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Edgar Allan Poe: America's misunderstood genius

Edgar was educated at various schools in England for five years when the family lived in Europe because of Allan’s business. In 1826 he entered the University of Virginia where he remained for less than one year. During this short span he enrolled in the schools of ancient languages and excelled in French and Latin translations. He was a member of the debating club. In terms of athletic prowess, classmates remembered him as a superior gymnast. Despite good grades he could not continue because of lack of funds, which resulted in part from gambling debts. The student body was of wealthy stock who reveled in this type of rebellious behavior. Poe reached out to Allan, requesting that he assume these debts and allow him to continue with his education. Allan refused and an estrangement between the two ensued.

Poe ran away to Boston in 1827 and enlisted in the Army under an assumed name because he was unable to pay his creditors. He subsequently published his first poems. Two years later on New Year’s Day, he was promoted to sergeant major for artillery, the highest possible rank for noncommissioned officers. The following month, Poe learned of the death of Frances Allan and was deeply affected by it. He received an honorable discharge and had a temporary reconciliation with Allan.

Poe entered West Point in 1830. John Allan remarried the same year. Relations reached a new low point and Allan severed ties permanently. Knowing full well he would never be able to please him with his status at West Point, Poe made the conscious decision in 1831 to be expelled by purposely refusing to follow orders. This served as the real turning point in his life. He could now focus all his creative energy on his true love of poetry and literature. It was Poe’s goal to successfully earn a living solely as a writer, and he was prepared to devote the remainder of his life to this quest. That same year he moved to Baltimore in search of fortune.

In 1834 John Allan died, but not before amassing great wealth through an inheritance. To add final insult to injury, Edgar was not mentioned in his guardian’s will.

Poe became the editor of the Southern Literary Messenger in 1835. That same year he secretly married his 13-year-old first cousin, Virginia Clemm, a not very uncommon occurrence at the time. He referred to her often as Sissy. They lived together with Virginia’s mother, Maria Clemm. There has been scholarly debate whether the marriage was ever consummated. It has been suggested the union was a ménage a trios of sorts. Poe would serve as the family provider, while his wife and aunt would supply the struggling writer the emotional dependence he desperately needed.

Poe moved to Philadelphia in 1838 and subsequently became the editor of Burton’s Gentleman’s Magazine. Over the next four years he wrote some of his most famous short stories, such as The Fall of the House of Usher, The Murders In the Rue Morgue, "The Masque of the Red Death," "The Tell Tale Heart," and "The Black Cat." It was also during this time that he would become the editor of Graham’s Magazine.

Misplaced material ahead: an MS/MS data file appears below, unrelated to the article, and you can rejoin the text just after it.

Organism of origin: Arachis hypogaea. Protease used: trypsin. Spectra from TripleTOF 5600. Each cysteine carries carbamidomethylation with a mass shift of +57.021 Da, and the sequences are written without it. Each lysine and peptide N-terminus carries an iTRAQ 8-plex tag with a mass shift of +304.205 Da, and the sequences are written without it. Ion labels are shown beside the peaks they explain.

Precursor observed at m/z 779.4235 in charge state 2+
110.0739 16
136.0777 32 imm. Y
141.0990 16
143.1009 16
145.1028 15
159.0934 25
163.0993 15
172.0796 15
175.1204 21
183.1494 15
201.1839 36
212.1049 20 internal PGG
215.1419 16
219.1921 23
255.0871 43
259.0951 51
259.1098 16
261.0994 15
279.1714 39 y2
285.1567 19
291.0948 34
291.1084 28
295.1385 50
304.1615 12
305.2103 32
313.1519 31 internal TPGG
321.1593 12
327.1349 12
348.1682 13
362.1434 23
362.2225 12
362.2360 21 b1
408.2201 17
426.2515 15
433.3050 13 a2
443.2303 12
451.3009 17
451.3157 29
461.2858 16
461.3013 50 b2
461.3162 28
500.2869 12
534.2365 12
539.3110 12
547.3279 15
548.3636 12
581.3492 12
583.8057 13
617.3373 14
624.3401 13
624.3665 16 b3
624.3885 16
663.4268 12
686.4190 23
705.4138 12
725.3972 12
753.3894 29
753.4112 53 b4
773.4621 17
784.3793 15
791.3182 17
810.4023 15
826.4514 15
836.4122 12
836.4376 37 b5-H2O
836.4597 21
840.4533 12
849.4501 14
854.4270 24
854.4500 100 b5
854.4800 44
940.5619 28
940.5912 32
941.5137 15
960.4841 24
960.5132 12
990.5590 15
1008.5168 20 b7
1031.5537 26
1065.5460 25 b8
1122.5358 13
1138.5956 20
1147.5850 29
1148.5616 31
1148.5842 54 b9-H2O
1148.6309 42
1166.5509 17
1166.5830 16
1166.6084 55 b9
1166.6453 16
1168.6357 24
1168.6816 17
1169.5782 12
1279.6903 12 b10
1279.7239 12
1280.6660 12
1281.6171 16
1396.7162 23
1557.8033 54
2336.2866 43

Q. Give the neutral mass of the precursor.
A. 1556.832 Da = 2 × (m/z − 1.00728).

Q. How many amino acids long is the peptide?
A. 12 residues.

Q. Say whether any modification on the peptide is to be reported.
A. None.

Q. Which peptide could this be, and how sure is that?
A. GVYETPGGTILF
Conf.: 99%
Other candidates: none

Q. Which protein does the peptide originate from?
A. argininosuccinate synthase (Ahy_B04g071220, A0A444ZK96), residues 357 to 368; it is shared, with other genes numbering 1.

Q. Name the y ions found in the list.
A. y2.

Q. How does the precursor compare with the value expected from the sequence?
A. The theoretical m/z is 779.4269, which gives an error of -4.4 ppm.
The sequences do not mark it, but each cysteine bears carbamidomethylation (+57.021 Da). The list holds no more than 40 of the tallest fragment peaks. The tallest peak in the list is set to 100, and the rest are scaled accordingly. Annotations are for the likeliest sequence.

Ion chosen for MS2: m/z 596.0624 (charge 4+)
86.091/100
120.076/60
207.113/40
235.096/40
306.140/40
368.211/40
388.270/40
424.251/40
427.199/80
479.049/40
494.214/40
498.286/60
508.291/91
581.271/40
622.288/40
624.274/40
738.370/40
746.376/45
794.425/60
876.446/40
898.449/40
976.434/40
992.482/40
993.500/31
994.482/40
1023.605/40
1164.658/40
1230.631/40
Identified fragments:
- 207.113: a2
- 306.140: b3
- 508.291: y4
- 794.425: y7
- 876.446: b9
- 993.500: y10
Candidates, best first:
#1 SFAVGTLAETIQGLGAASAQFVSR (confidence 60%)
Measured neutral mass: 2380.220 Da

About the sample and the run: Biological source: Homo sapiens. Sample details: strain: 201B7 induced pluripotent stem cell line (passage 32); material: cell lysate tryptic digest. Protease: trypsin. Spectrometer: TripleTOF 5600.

In 1844, Poe moved to New York where he lived for the remainder of his life. The following year, he published "The Raven" which became an overnight sensation. Unfortunately, he would earn very little compensation for his masterpiece. Thereafter, Poe became an editor at The Broadway Journal and subsequently assumed its ownership the next year. As his continual stream of misfortunes would have it, The Broadway Journal would soon fail.poehighbridge102811_opt

Following a long illness, his young wife died in 1847 at the age of 24. Virginia, like his own mother 36 years earlier, became yet another victim to the ravaging tuberculosis. He had now lost three of the most important female figures in his life. Grief stricken over his wife Virginia, he plunged head first into the writing of "Eureka," a long work, which he described as a “prose-poem.” It set out to espouse his theories on the creation of the universe, some of which remain extremely relevant today. It failed, however, to generate a large audience, probably due to the fact that it could not be understood by most people.

During the two remaining years of his life, Poe’s own health visibly deteriorated. It is at this time that he began a courtship with three women simultaneously, possibly out of a need for the feminine understanding that always eluded him. One or more of these relationships may have in fact been simply platonic. Although he never married again, two of these women consented to become engaged to him.

In his last year of life, he attempted to achieve his greatest ambition, to be the sole proprietor of his own magazine. He would call it The Stylus. Once again, however, his dream would end in failure. During the summer of 1849, he visited Richmond, Norfolk and Philadelphia, lecturing and attempting to raise funds for his project. On October 3, while he was en route from Richmond to New York, he was found unconscious on a Baltimore street.



 
Comments (2)
2 Monday, 31 October 2011 05:37
Bob Sheairs
Very well written article. Even Poe the critic would have a problem finding fault.

For more #poelove, check out www.poehead.com

Happy Halloween!
1 Sunday, 30 October 2011 18:44
Dan Currie
Bravo and thank you, Mr. Esposito!

(Please check out the Edgar Allan Poe Foundation of Boston
at www.poeboston.org and www.facebook.com/poeboston.)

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